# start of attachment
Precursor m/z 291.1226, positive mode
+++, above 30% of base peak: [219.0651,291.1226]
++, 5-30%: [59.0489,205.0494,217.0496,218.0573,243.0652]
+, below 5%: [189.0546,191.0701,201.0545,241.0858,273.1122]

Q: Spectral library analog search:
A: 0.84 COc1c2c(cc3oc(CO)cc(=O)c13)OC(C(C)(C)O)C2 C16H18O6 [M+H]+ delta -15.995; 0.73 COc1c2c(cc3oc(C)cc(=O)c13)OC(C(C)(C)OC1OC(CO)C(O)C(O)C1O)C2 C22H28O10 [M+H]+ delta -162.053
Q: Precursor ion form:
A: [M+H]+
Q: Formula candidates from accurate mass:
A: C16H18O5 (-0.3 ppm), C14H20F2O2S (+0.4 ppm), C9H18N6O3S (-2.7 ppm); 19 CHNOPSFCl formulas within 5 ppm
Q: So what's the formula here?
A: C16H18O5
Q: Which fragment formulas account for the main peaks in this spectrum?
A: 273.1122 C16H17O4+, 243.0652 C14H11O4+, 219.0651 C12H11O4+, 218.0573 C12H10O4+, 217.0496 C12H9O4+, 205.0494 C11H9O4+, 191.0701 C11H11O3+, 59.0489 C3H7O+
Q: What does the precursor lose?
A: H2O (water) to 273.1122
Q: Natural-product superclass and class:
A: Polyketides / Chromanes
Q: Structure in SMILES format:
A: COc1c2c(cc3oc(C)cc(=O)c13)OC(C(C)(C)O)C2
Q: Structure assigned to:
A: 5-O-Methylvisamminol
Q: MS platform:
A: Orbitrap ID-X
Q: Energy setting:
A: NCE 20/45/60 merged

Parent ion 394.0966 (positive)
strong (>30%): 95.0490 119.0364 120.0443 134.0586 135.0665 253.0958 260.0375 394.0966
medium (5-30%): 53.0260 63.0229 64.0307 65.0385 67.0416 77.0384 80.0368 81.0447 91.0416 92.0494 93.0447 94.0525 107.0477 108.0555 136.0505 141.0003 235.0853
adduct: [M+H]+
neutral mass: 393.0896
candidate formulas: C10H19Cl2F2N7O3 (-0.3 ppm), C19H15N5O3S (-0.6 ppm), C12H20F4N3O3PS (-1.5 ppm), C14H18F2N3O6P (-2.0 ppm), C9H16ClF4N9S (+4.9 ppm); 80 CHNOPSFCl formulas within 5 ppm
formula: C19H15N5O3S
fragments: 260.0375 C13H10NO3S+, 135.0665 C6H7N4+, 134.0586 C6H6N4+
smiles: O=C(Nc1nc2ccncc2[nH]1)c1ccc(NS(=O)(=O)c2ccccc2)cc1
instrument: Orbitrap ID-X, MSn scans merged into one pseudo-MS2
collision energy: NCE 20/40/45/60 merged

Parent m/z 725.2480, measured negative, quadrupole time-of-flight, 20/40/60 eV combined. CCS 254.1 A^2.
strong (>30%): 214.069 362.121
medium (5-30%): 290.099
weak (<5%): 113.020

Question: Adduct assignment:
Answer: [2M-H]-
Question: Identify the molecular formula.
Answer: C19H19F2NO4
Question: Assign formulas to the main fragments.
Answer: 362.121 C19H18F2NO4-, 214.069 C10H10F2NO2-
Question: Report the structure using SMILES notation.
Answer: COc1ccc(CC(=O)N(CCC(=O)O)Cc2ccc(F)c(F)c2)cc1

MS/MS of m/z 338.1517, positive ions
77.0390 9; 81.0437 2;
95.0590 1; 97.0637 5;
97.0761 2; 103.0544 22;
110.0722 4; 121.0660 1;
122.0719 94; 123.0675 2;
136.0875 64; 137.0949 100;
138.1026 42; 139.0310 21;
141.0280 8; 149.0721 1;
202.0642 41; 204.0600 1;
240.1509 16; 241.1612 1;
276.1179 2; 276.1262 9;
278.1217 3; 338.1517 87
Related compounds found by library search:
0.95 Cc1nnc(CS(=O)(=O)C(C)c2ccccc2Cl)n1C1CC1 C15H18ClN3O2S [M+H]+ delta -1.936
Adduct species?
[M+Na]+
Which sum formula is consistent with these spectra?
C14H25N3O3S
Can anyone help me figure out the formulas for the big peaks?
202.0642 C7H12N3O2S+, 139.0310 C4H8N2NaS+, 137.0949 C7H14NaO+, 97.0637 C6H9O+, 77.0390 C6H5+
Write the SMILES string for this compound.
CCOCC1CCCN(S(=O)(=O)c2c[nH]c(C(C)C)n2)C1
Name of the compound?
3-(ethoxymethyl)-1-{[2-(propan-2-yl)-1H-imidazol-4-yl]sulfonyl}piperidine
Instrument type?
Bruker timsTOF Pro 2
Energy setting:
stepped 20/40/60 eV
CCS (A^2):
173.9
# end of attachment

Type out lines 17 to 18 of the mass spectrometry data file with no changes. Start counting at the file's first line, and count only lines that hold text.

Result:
Q: Natural-product superclass and class:
A: Polyketides / Chromanes